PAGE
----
In a recent interview broadcast by Palin employer Fox News, opinion host Bill O'Reilly appeared flustered at the former Alaska governor's lack of substantive response to his leading questions on immigration policy.

Placing Palin in the hypothetical role of "president," O'Reilly asked how many National Guard troops she would send to the U.S.-Mexico border.

"However many you need," she replied. "This is a top priority, this is a national security issue..."

It was all downhill from there.

The host interrupted her. "Alright, so you militarize the border. You finish building the fence; you'd finish the fence from Brownsville to San Diego -- yes?"

"Yep," Palin said.

"Alright," O'Reilly continued. "So now we have 12 million people starin' at you and you say to those people, 'You're in here illegally, you broke civil law by coming in here.' Now, what are you going to do? Are you going to deport them? What are you gonna do?"

Palin tried to "go back to the importance of securing the border." This seemed to anger O'Reilly, who has been known to advocate mass deportations.

"No, but we got that. We got that, governor," he said sternly.

It quickly devolved into a stammering match.

The best Palin offered was, "You're not gonna give them a free pass." Apart from insisting "no amnesty," she gave no real, tangible position on the issue. When pressed on deportation, she claimed to be "uncomfortable" with going "down that path so far," but then insisted that if an immigrant does not work, they should be deported.

"We cannot make it easy on those who have chosen to be illegally here," Palin said. O'Reilly countered: "But we can't starve 'em to death."

Then the Fox host appeared to save Palin from a gaffe on Ronald Reagan's immigration policies. She had suggested that "at some point through immigration reform" illegal immigrants would be allowed to work, which O'Reilly had just characterized as "rewarding bad behavior."

"Let's look at, case history, let's look at case history, let's look at, uh ... you know," she trailed, waiving a hand in the air. "Political hero Ronald Reagan tried to do with three million illegal aliens all those years ago ..."

"Reagan botched it!" O'Reilly interrupted.

"Exactly!" Palin replied. "That's what I'm saying. We learn from history."

Palin's lack of necessarily tangible positions seems to be endemic in some of her recent public statements. As much was said by unnamed reporters mistakenly broadcast by a Fox affiliate offering their unfiltered opinions on a Palin speech at California State University.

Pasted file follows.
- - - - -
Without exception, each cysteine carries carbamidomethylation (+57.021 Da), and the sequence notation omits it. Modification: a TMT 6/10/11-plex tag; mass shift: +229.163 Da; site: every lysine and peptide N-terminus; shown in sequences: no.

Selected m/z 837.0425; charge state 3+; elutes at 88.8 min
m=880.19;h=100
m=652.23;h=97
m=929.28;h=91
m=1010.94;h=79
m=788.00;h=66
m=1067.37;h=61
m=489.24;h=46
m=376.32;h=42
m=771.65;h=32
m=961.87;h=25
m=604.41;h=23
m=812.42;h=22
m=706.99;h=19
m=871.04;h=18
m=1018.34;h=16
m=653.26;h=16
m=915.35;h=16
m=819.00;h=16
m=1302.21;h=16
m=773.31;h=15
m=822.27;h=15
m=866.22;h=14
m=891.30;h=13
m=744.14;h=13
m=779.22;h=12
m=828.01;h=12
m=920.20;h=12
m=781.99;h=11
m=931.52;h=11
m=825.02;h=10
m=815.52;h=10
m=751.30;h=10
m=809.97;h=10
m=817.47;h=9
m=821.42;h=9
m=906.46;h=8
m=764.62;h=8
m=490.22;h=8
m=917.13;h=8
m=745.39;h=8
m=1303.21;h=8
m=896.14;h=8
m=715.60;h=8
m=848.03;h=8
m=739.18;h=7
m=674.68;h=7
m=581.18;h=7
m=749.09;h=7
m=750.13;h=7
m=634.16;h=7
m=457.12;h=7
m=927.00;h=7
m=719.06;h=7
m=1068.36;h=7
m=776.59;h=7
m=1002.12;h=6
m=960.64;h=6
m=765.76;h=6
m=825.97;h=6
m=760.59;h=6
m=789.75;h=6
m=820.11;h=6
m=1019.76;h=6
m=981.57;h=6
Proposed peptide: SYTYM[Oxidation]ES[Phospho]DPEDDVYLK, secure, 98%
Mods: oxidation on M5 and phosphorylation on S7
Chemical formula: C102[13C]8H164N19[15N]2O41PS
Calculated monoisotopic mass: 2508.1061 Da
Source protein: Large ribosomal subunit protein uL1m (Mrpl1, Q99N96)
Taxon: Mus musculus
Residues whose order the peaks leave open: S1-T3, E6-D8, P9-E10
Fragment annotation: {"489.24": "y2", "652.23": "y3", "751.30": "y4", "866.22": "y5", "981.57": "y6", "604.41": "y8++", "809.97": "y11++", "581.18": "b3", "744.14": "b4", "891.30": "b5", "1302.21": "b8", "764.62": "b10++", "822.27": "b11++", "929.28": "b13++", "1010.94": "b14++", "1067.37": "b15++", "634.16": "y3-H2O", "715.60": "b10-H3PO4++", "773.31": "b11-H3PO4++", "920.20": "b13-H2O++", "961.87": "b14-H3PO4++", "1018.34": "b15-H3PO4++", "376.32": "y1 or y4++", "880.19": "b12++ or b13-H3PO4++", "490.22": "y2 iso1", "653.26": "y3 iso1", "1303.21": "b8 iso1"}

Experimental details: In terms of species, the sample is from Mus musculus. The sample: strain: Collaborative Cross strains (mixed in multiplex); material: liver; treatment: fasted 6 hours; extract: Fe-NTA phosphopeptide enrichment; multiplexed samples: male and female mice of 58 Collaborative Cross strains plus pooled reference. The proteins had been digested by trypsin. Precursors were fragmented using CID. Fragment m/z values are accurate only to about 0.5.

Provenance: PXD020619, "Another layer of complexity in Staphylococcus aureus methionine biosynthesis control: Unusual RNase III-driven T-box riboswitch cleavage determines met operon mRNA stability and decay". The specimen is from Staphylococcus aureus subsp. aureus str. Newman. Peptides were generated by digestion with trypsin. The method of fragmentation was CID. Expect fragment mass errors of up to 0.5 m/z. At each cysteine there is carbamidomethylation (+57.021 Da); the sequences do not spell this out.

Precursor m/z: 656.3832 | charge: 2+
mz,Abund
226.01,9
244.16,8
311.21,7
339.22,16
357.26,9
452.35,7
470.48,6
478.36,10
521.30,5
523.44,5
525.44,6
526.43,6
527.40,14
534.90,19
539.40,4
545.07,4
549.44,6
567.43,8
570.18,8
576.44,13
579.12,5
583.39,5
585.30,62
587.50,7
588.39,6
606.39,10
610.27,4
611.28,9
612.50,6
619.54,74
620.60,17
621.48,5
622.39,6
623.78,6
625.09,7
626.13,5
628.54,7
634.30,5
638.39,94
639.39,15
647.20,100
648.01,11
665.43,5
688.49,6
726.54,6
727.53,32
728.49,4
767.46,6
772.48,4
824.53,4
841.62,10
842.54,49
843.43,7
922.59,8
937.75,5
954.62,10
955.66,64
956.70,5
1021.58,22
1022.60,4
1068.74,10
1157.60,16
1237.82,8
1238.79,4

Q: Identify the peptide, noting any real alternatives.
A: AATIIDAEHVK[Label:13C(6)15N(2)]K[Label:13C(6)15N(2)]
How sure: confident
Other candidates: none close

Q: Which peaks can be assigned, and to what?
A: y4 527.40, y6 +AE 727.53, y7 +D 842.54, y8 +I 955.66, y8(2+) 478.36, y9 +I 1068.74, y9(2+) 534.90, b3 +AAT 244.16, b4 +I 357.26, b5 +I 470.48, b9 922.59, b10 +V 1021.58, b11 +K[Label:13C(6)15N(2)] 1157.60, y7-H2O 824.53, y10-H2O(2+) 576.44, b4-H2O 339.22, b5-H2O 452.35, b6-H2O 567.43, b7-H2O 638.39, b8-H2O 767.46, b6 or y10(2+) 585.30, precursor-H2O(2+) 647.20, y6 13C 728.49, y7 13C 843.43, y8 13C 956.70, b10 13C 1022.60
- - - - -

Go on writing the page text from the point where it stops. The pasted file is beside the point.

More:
One man said he felt like he'd just stepped off a roller coaster. Another said he finally understood why "the dumbness doesn't come through in sound-bytes." Yet another argued that she'd not used a complete sentence or even "made a statement."

In a recent promotional video launched by SarahPAC, she literally takes no position on any issue at all, instead relying on fuzzy statements on how "mama grizzlies" must come together for a conservative victory.

It was enough to earn the mockery of Ruth Marcus, a Washington Post columnist who declared she'd likely qualify as a mama grizzly, if only she knew what they stand for.

Mostly, though, it’s Palin and the gals -- and this is the insulting part, in which the former Alaska governor purports to speak for her gender. "It seems like it's kind of a mom awakening in the last year and a half, where women are rising up and saying, 'No, we've had enough already,'" she says. "Because moms kinda just know when something's wrong. Here in Alaska, I always think of the mama grizzly bears that rise up on their hind legs when somebody's coming to attack their cubs, to do something adverse toward their cubs.”

Well, I’m a mom. Maybe even a Mama Grizzly -- although I have no idea who or what Palin thinks is trying to do something adverse to my cubs. But I kinda just know when someone’s serious, and when someone’s just spouting off. I keep waiting for Palin to stop doing the latter.

Toward the end of O'Reilly's segment, the host declared he's afraid of these so-called grizzlies, then asked Palin to define what they're really "standing" (like an angered bear) for.

She described them as being against anything proposed by Sen. Harry Reid, Rep. Nancy Pelosi or the Obama administration.

Crooks and liars quipped: "In the end even Bill O'Reilly looked a bit taken aback by her evasiveness and non-answers, like when a teacher gives you that 'Did you even study for this test?' look."

This video was broadcast by Fox News, as snipped by Crooks and Liars.